In this podcast Patrick Gray talks to Tom Uren about the RESTRICT Act, proposed US legislation that tries to deal with the problems posed by technologies from foreign adversaries. RESTRICT gives the US government powers to deal with companies like Kaspersky, Huawei and now TikTok on an ongoing basis, rather than muddling through in an ad hoc way each time a problem company pops up. It also requires that the Secretary of Commerce come up with processes and procedures to deal with and mitigate these types of threats, rather than the current whack-a-mole approach.
They also discuss a draft Cambodian cyber security law and experts’ concerns that it could be abused by the Cambodian government to maintain its grip on power. This law has many similarities to Australian critical infrastructure law and Tom and Pat discuss the reasons behind the law in Australia. There’s a straight line between a serious ransomware incident in Australia and the resulting law, but still, Cambodia’s government remains authoritarian.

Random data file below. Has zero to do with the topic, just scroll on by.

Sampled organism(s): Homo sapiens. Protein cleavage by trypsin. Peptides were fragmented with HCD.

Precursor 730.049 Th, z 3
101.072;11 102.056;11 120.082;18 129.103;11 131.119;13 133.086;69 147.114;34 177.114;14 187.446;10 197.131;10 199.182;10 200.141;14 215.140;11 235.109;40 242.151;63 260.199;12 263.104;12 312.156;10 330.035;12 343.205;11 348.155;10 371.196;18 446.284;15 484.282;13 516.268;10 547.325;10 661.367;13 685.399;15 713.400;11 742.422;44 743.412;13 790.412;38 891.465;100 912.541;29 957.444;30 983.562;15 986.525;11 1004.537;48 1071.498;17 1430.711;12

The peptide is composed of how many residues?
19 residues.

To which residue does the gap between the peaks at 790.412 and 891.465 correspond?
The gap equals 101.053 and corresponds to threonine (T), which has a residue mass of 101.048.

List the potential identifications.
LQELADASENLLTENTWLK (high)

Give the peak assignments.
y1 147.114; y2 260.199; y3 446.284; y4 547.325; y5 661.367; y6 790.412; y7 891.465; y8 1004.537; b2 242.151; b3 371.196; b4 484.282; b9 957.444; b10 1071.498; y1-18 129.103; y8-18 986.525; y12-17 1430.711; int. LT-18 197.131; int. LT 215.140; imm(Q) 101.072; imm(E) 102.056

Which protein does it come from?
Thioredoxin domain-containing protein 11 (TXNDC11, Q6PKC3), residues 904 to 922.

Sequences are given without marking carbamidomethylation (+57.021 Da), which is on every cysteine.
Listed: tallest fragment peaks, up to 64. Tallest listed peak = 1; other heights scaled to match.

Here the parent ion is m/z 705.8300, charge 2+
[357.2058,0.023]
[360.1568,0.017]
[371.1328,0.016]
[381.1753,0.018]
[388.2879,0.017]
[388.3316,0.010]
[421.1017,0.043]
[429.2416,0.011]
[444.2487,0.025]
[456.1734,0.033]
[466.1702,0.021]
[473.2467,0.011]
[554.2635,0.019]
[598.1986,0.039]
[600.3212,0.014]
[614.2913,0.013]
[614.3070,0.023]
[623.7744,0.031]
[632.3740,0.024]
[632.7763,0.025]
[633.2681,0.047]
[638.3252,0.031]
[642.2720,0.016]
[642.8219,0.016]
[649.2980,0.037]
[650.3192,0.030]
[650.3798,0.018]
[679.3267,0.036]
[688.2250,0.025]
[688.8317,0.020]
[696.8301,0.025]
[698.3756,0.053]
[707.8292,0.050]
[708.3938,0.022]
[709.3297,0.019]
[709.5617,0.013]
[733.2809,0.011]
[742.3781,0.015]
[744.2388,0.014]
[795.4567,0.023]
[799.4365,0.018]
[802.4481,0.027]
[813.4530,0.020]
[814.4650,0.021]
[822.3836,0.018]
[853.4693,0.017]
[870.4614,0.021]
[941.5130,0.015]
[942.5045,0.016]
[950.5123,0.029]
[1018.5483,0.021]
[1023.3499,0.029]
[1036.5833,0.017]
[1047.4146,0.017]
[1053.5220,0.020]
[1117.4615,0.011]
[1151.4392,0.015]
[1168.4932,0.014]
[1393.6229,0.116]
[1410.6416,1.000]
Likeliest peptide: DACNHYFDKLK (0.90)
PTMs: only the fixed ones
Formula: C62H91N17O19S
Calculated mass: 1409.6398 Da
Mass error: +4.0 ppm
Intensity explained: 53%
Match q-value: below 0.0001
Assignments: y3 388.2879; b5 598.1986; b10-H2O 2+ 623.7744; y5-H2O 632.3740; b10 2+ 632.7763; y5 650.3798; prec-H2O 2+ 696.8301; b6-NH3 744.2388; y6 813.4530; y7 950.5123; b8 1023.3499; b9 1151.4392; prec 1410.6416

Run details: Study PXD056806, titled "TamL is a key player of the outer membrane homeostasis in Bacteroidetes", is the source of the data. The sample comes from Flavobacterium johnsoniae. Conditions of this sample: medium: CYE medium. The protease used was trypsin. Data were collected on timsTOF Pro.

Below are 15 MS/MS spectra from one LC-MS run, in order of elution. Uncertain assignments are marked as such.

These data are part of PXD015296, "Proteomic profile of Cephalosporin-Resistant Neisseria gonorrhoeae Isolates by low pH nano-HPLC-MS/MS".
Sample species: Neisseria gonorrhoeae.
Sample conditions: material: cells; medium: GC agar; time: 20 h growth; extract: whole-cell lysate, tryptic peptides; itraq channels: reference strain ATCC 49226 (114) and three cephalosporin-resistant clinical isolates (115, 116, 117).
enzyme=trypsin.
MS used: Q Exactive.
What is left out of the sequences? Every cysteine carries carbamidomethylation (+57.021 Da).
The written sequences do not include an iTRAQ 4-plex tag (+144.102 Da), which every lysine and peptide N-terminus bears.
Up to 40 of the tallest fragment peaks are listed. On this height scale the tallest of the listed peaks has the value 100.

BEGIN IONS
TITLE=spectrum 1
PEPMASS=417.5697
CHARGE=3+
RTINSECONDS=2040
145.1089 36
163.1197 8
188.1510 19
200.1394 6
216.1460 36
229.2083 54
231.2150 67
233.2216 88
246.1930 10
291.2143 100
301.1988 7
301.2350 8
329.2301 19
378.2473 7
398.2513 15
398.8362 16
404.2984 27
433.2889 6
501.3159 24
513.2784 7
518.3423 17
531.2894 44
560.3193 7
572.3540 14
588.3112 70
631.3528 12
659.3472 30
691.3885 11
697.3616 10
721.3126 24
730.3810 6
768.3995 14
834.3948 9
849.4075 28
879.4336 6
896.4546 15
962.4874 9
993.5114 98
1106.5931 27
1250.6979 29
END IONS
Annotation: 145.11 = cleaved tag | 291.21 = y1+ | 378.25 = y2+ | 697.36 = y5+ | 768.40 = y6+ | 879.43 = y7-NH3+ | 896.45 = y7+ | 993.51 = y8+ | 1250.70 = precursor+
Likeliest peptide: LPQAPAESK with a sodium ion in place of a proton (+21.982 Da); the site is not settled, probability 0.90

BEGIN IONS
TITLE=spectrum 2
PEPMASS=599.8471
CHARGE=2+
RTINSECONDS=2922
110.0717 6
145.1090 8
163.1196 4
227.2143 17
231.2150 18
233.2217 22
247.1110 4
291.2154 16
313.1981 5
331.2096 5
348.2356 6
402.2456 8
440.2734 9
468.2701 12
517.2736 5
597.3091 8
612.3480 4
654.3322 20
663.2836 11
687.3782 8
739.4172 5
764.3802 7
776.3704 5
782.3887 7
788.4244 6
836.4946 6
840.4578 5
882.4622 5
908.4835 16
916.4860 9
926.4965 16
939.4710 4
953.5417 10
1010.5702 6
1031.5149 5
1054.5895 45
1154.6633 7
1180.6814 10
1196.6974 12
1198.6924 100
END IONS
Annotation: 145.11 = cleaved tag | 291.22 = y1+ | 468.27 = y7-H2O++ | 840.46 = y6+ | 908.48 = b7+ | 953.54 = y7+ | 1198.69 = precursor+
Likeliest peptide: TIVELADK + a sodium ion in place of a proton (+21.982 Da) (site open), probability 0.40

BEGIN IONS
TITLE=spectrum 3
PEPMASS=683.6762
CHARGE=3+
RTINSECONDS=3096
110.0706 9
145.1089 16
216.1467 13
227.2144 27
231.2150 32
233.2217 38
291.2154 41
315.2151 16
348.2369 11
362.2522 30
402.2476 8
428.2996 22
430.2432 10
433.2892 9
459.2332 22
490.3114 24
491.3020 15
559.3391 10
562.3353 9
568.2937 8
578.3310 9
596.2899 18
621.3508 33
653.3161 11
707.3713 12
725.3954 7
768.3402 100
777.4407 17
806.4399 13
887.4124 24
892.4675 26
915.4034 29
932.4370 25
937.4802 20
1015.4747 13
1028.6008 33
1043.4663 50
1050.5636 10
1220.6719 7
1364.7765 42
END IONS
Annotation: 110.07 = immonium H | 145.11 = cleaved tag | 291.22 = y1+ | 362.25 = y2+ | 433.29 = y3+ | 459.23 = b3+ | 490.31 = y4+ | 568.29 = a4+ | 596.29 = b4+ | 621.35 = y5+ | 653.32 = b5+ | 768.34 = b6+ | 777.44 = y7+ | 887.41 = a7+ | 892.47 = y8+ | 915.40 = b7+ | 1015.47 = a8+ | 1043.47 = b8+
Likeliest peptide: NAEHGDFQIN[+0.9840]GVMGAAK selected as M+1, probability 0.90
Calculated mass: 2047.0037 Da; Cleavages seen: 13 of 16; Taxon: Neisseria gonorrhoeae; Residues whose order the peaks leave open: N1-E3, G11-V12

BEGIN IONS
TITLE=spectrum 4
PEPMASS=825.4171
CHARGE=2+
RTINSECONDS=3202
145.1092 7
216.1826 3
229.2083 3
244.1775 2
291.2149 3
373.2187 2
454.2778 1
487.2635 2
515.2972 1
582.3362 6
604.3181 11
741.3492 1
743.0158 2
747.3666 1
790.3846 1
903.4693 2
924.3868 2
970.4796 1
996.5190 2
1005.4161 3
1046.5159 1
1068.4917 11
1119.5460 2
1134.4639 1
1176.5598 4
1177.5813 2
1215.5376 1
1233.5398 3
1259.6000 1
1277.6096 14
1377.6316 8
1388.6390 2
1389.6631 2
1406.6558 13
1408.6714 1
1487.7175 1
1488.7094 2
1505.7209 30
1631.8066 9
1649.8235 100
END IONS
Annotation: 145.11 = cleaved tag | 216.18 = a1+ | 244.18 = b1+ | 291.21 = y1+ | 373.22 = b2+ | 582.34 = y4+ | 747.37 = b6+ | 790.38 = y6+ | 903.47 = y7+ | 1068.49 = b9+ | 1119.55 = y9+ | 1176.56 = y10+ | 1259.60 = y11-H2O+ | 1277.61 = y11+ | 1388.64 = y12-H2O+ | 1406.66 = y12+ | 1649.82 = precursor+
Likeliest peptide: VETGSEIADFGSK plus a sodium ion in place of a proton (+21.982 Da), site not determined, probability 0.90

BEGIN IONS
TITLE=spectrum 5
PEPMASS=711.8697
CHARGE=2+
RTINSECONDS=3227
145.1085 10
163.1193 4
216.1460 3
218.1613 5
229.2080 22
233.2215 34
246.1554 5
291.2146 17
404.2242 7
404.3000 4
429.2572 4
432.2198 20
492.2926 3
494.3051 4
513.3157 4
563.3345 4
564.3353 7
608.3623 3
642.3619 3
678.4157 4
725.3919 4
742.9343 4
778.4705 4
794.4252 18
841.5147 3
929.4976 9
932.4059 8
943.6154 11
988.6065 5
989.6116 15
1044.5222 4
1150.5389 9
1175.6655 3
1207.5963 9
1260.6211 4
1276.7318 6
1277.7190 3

Finally, they look at a Carnegie report on Chinese manipulation of international standards setting organisations. It’s a good report and explains what is going on — Chinese manipulation does happen occasionally, but it is “largely unsuccessful”.